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An Unpredictable Spell
Blue Lotus (leaves)
by Random Output
Citation:   Random Output. "An Unpredictable Spell: An Experience with Blue Lotus (leaves) (exp112649)". Apr 14, 2019.

  oral Lotus/Lily - Nymphaea nouchali var caerulea (tincture)
    oral Lotus/Lily - Nymphaea nouchali var caerulea (tea)
    smoked Lotus/Lily - Nymphaea nouchali var caerulea (leaves)
    smoked Cannabis  
    oral Cannabis (tincture)


One thing Chinese supermarkets have going for them is an impressive collection of teas and herbal tea additives. At one store, I found a bag of blue lotus leaves for a remarkably cheap price - about $1 for 30 grams. I've actually been looking for blue lotus for a while. I picked up a bag and, over the following month, carried out a few trials with the leaves.


The leaves are sold as a tea additive/alternative, so this was a natural place to start. I steeped the leaves by themselves and in various combination with different green teas, jasmine, orange peel, wolfberry and cannabis. By itself, blue lotus tea has an odd taste vaguely reminiscent of peppermint and leaves a tingling sensation in the mouth for a moment.

The effects of the blue lotus tea vary greatly. Most of the time, the effects are mild to nonexistent, basically no different than drinking a cup of ordinary tea. On a few occasions, though, I've found that the blue lotus tea induces a range of subjective effects which include sedation, lack of focus, mild confusion, giddiness - all very similar to the effects of cannabis. The effects linger for 1-2 hours, followed by strong drowsiness.

I've made dozens of cups of tea with blue lotus leaves and I've never quite figured out what might cause this divergence in effects. The additional additives have no apparent impact. The only somewhat consistent factor is the amount of leaves used - packing a strainer to the brim creates a cup that's more likely to induce sedation.


I rolled a blunt using an approximately 2:1 cannabis-blue lotus mixture and smoked it over a two day period. Based on the effect profile, I was hoping that there would be some build-on effect. However, the effect of the blend was no different than the effect of cannabis by itself. Not only was there no difference in the subjective effects, there was no appreciable difference in the flavor or aroma of the smoke.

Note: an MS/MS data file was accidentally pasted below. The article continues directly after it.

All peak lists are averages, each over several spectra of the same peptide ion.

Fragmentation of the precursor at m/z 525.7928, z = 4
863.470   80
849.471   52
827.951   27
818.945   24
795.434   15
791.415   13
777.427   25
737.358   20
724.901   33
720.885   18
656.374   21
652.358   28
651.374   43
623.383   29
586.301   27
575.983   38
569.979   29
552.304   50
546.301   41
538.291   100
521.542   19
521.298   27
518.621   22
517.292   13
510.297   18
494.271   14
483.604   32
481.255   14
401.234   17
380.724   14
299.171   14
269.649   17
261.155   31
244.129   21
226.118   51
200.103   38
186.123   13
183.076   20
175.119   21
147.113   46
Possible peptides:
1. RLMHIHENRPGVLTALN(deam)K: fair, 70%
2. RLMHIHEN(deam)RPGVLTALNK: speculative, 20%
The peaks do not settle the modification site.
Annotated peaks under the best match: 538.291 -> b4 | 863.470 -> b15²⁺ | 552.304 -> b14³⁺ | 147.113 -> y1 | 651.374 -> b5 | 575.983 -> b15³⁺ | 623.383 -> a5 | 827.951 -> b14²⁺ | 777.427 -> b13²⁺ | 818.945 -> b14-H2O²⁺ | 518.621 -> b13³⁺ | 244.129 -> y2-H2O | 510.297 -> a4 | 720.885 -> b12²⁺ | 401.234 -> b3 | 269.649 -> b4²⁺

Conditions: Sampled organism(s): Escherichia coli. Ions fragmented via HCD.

It's possible that I didn't use enough leaves in my blend, and that a ratio of 1:1 or 1:2 would produce a more pronounced effect. That said, given the underwhelming nature of my first blend, I'm not eager to try it again. It's possible that the leaves simply don't have a high enough alkaloid content.


Still hoping to find that cannabis-blue lotus synergy, I prepared a small batch of green dragon using the same 2:1 ratio as the blunt. Out of necessity, I had to use a lower strength alcohol (84-proof) as the base. After three weeks, the cannabis buds had sank to the bottom as expected, while almost all of the lotus leaves kept floating on the top.

Initially, I consumed about 25ml of the solution along with food and a glass of red wine. After thirty minutes, I experienced some of the expected effects - time dilation and a moderately strong body load - but no detectable cognitive effects. The overall effect was far more lucid and very muted overall. There were no additional effects from the blue lotus, but rather a diminishing of some of the effects of the cannabis.

A few days later, I tried about 35ml of the solution, this time about 2-3 hours after eating and with no additional mind-affecting substances. This time, the effects were even less pronounced with no body load to speak of. There was no real "peak," the effects increased and decreased over a period of about two hours, but that's not unusual for cannabis tincture.

The blue lotus leaves added no distinct effects to the green dragon
The blue lotus leaves added no distinct effects to the green dragon
, merely suppressing some existing effects. I can't definitely attribute this to the lotus - it's possible that this is the result of increasing tolerance (I've been using green dragon on a semi-regular basis for the past few months) or my use of a weaker base alcohol.


On the one hand, there is no question in my mind that the leaves do contain aporphine and that it is psychoactive. On the other hand, the range of effects is tremendously disappointing and dampens the potential of lotus leaves as an anxiolytic, enhancer or sleep aid.

The main problem is one common to any psychoactive sourced from a plant or fungal source: Chemical composition. The leaves I bought were cultivated for culinary purposes rather than for their mind-altering properties. Even this small bag may contain trimmings from dozens of plants, all of them with different chemical profiles.

Realistically, this means that people looking to use blue lotus should stick with the blossoms as the leaves simply aren't strong enough for a consistent effect.

Exp Year: 2018ExpID: 112649
Gender: Male 
Age at time of experience: Not Given 
Published: Apr 14, 2019Views: 3,045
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Lotus/Lily - Nymphaea nouchali var caerulea (105) : Combinations (3), Preparation / Recipes (30), Retrospective / Summary (11), Unknown Context (20)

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